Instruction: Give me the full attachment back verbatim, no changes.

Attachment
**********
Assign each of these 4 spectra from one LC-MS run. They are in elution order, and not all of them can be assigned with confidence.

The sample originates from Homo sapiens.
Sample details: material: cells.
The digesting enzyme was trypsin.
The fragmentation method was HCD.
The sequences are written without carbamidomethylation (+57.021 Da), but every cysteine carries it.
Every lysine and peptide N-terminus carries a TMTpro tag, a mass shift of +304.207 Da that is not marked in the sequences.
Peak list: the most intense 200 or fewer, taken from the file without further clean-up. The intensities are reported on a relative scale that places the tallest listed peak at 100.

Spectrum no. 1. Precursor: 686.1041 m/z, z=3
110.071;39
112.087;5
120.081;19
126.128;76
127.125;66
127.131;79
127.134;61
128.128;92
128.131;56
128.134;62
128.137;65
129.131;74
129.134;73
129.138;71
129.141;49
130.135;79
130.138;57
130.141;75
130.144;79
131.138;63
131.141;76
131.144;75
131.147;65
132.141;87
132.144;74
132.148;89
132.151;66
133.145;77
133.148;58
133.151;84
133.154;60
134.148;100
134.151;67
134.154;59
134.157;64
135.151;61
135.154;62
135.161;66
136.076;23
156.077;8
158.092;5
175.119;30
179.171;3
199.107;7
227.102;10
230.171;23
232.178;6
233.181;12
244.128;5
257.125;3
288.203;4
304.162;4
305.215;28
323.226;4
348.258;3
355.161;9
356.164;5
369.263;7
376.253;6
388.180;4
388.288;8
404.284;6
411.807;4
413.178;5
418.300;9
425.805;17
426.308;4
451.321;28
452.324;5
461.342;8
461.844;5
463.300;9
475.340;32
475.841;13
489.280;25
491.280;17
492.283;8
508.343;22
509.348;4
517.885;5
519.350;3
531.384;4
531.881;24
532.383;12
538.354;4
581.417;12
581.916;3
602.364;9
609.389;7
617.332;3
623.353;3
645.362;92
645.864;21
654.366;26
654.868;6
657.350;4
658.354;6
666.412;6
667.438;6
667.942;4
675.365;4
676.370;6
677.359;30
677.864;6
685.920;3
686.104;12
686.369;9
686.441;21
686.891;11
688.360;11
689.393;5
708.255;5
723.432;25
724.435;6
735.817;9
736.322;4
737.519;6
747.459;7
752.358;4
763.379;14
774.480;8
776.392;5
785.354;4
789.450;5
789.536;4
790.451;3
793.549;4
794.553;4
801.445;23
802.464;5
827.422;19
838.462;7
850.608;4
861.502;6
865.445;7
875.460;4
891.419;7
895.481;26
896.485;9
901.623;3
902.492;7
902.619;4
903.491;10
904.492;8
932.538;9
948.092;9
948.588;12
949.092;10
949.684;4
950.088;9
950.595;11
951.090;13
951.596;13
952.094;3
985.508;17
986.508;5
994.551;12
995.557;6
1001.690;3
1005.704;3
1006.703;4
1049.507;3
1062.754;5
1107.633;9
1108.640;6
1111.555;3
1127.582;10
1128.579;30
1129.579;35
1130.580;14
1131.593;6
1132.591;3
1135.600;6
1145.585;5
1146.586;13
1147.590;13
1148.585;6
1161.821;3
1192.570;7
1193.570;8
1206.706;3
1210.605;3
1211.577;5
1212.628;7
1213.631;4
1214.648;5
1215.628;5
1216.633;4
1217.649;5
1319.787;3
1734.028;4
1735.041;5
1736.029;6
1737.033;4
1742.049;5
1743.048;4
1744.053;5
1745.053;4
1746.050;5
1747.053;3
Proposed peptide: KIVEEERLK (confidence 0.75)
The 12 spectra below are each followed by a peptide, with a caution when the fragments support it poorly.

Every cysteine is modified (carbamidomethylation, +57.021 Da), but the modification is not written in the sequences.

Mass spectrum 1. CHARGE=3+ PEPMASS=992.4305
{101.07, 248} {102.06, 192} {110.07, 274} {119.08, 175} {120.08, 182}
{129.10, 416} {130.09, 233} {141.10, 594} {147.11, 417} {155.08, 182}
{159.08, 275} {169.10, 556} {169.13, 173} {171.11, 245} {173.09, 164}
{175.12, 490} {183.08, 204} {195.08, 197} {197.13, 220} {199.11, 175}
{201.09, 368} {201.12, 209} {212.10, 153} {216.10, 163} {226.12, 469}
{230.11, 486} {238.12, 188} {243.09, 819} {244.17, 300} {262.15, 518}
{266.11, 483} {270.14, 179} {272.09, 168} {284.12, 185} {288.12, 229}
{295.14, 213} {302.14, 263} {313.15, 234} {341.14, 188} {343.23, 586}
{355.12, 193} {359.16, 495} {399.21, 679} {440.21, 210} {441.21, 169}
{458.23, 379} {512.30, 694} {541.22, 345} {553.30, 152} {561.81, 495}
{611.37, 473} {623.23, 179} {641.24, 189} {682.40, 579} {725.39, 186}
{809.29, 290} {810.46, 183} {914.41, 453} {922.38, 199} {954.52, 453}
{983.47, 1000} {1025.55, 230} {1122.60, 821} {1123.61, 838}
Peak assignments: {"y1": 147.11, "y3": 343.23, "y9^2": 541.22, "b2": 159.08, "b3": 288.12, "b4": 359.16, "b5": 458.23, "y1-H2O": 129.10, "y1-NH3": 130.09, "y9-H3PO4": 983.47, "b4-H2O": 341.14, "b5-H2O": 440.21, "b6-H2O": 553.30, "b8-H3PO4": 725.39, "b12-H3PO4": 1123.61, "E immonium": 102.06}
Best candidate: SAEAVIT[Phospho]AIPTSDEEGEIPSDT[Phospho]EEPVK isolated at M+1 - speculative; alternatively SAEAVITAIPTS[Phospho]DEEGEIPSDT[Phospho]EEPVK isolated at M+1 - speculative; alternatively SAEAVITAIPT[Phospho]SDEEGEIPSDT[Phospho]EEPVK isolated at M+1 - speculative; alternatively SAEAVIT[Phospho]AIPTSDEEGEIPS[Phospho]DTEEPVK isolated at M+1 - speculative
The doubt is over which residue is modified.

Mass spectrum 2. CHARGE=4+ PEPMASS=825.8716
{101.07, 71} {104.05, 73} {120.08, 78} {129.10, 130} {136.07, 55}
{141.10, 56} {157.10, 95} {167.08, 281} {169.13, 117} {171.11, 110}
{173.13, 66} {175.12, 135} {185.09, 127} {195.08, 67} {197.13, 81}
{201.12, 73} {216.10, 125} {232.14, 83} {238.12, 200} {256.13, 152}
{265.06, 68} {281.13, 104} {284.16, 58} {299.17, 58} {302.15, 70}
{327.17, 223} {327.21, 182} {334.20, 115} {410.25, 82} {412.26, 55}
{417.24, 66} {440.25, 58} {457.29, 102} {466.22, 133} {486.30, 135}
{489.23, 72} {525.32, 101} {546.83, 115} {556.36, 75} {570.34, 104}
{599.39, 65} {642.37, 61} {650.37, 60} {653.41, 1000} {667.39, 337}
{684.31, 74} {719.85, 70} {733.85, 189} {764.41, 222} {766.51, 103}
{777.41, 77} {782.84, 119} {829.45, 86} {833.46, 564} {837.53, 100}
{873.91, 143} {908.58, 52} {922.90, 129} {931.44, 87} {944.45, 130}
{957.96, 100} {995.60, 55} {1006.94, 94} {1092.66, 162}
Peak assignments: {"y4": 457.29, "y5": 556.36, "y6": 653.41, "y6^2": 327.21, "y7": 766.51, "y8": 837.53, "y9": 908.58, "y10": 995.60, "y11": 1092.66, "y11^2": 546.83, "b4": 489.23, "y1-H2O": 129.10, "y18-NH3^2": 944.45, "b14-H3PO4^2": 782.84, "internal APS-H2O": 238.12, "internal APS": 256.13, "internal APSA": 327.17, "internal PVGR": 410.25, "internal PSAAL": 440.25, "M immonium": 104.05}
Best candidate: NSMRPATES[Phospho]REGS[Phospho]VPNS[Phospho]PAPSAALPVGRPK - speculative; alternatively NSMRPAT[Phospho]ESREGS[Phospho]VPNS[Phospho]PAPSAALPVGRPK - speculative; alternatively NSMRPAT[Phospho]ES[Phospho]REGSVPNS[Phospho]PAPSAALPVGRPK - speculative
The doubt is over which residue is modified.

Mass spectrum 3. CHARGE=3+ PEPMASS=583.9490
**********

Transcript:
Assign each of these 4 spectra from one LC-MS run. They are in elution order, and not all of them can be assigned with confidence.

The sample originates from Homo sapiens.
Sample details: material: cells.
The digesting enzyme was trypsin.
The fragmentation method was HCD.
The sequences are written without carbamidomethylation (+57.021 Da), but every cysteine carries it.
Every lysine and peptide N-terminus carries a TMTpro tag, a mass shift of +304.207 Da that is not marked in the sequences.
Peak list: the most intense 200 or fewer, taken from the file without further clean-up. The intensities are reported on a relative scale that places the tallest listed peak at 100.

Spectrum no. 1. Precursor: 686.1041 m/z, z=3
110.071;39
112.087;5
120.081;19
126.128;76
127.125;66
127.131;79
127.134;61
128.128;92
128.131;56
128.134;62
128.137;65
129.131;74
129.134;73
129.138;71
129.141;49
130.135;79
130.138;57
130.141;75
130.144;79
131.138;63
131.141;76
131.144;75
131.147;65
132.141;87
132.144;74
132.148;89
132.151;66
133.145;77
133.148;58
133.151;84
133.154;60
134.148;100
134.151;67
134.154;59
134.157;64
135.151;61
135.154;62
135.161;66
136.076;23
156.077;8
158.092;5
175.119;30
179.171;3
199.107;7
227.102;10
230.171;23
232.178;6
233.181;12
244.128;5
257.125;3
288.203;4
304.162;4
305.215;28
323.226;4
348.258;3
355.161;9
356.164;5
369.263;7
376.253;6
388.180;4
388.288;8
404.284;6
411.807;4
413.178;5
418.300;9
425.805;17
426.308;4
451.321;28
452.324;5
461.342;8
461.844;5
463.300;9
475.340;32
475.841;13
489.280;25
491.280;17
492.283;8
508.343;22
509.348;4
517.885;5
519.350;3
531.384;4
531.881;24
532.383;12
538.354;4
581.417;12
581.916;3
602.364;9
609.389;7
617.332;3
623.353;3
645.362;92
645.864;21
654.366;26
654.868;6
657.350;4
658.354;6
666.412;6
667.438;6
667.942;4
675.365;4
676.370;6
677.359;30
677.864;6
685.920;3
686.104;12
686.369;9
686.441;21
686.891;11
688.360;11
689.393;5
708.255;5
723.432;25
724.435;6
735.817;9
736.322;4
737.519;6
747.459;7
752.358;4
763.379;14
774.480;8
776.392;5
785.354;4
789.450;5
789.536;4
790.451;3
793.549;4
794.553;4
801.445;23
802.464;5
827.422;19
838.462;7
850.608;4
861.502;6
865.445;7
875.460;4
891.419;7
895.481;26
896.485;9
901.623;3
902.492;7
902.619;4
903.491;10
904.492;8
932.538;9
948.092;9
948.588;12
949.092;10
949.684;4
950.088;9
950.595;11
951.090;13
951.596;13
952.094;3
985.508;17
986.508;5
994.551;12
995.557;6
1001.690;3
1005.704;3
1006.703;4
1049.507;3
1062.754;5
1107.633;9
1108.640;6
1111.555;3
1127.582;10
1128.579;30
1129.579;35
1130.580;14
1131.593;6
1132.591;3
1135.600;6
1145.585;5
1146.586;13
1147.590;13
1148.585;6
1161.821;3
1192.570;7
1193.570;8
1206.706;3
1210.605;3
1211.577;5
1212.628;7
1213.631;4
1214.648;5
1215.628;5
1216.633;4
1217.649;5
1319.787;3
1734.028;4
1735.041;5
1736.029;6
1737.033;4
1742.049;5
1743.048;4
1744.053;5
1745.053;4
1746.050;5
1747.053;3
Proposed peptide: KIVEEERLK (confidence 0.75)
The 12 spectra below are each followed by a peptide, with a caution when the fragments support it poorly.

Every cysteine is modified (carbamidomethylation, +57.021 Da), but the modification is not written in the sequences.

Mass spectrum 1. CHARGE=3+ PEPMASS=992.4305
{101.07, 248} {102.06, 192} {110.07, 274} {119.08, 175} {120.08, 182}
{129.10, 416} {130.09, 233} {141.10, 594} {147.11, 417} {155.08, 182}
{159.08, 275} {169.10, 556} {169.13, 173} {171.11, 245} {173.09, 164}
{175.12, 490} {183.08, 204} {195.08, 197} {197.13, 220} {199.11, 175}
{201.09, 368} {201.12, 209} {212.10, 153} {216.10, 163} {226.12, 469}
{230.11, 486} {238.12, 188} {243.09, 819} {244.17, 300} {262.15, 518}
{266.11, 483} {270.14, 179} {272.09, 168} {284.12, 185} {288.12, 229}
{295.14, 213} {302.14, 263} {313.15, 234} {341.14, 188} {343.23, 586}
{355.12, 193} {359.16, 495} {399.21, 679} {440.21, 210} {441.21, 169}
{458.23, 379} {512.30, 694} {541.22, 345} {553.30, 152} {561.81, 495}
{611.37, 473} {623.23, 179} {641.24, 189} {682.40, 579} {725.39, 186}
{809.29, 290} {810.46, 183} {914.41, 453} {922.38, 199} {954.52, 453}
{983.47, 1000} {1025.55, 230} {1122.60, 821} {1123.61, 838}
Peak assignments: {"y1": 147.11, "y3": 343.23, "y9^2": 541.22, "b2": 159.08, "b3": 288.12, "b4": 359.16, "b5": 458.23, "y1-H2O": 129.10, "y1-NH3": 130.09, "y9-H3PO4": 983.47, "b4-H2O": 341.14, "b5-H2O": 440.21, "b6-H2O": 553.30, "b8-H3PO4": 725.39, "b12-H3PO4": 1123.61, "E immonium": 102.06}
Best candidate: SAEAVIT[Phospho]AIPTSDEEGEIPSDT[Phospho]EEPVK isolated at M+1 - speculative; alternatively SAEAVITAIPTS[Phospho]DEEGEIPSDT[Phospho]EEPVK isolated at M+1 - speculative; alternatively SAEAVITAIPT[Phospho]SDEEGEIPSDT[Phospho]EEPVK isolated at M+1 - speculative; alternatively SAEAVIT[Phospho]AIPTSDEEGEIPS[Phospho]DTEEPVK isolated at M+1 - speculative
The doubt is over which residue is modified.

Mass spectrum 2. CHARGE=4+ PEPMASS=825.8716
{101.07, 71} {104.05, 73} {120.08, 78} {129.10, 130} {136.07, 55}
{141.10, 56} {157.10, 95} {167.08, 281} {169.13, 117} {171.11, 110}
{173.13, 66} {175.12, 135} {185.09, 127} {195.08, 67} {197.13, 81}
{201.12, 73} {216.10, 125} {232.14, 83} {238.12, 200} {256.13, 152}
{265.06, 68} {281.13, 104} {284.16, 58} {299.17, 58} {302.15, 70}
{327.17, 223} {327.21, 182} {334.20, 115} {410.25, 82} {412.26, 55}
{417.24, 66} {440.25, 58} {457.29, 102} {466.22, 133} {486.30, 135}
{489.23, 72} {525.32, 101} {546.83, 115} {556.36, 75} {570.34, 104}
{599.39, 65} {642.37, 61} {650.37, 60} {653.41, 1000} {667.39, 337}
{684.31, 74} {719.85, 70} {733.85, 189} {764.41, 222} {766.51, 103}
{777.41, 77} {782.84, 119} {829.45, 86} {833.46, 564} {837.53, 100}
{873.91, 143} {908.58, 52} {922.90, 129} {931.44, 87} {944.45, 130}
{957.96, 100} {995.60, 55} {1006.94, 94} {1092.66, 162}
Peak assignments: {"y4": 457.29, "y5": 556.36, "y6": 653.41, "y6^2": 327.21, "y7": 766.51, "y8": 837.53, "y9": 908.58, "y10": 995.60, "y11": 1092.66, "y11^2": 546.83, "b4": 489.23, "y1-H2O": 129.10, "y18-NH3^2": 944.45, "b14-H3PO4^2": 782.84, "internal APS-H2O": 238.12, "internal APS": 256.13, "internal APSA": 327.17, "internal PVGR": 410.25, "internal PSAAL": 440.25, "M immonium": 104.05}
Best candidate: NSMRPATES[Phospho]REGS[Phospho]VPNS[Phospho]PAPSAALPVGRPK - speculative; alternatively NSMRPAT[Phospho]ESREGS[Phospho]VPNS[Phospho]PAPSAALPVGRPK - speculative; alternatively NSMRPAT[Phospho]ES[Phospho]REGSVPNS[Phospho]PAPSAALPVGRPK - speculative
The doubt is over which residue is modified.

Mass spectrum 3. CHARGE=3+ PEPMASS=583.9490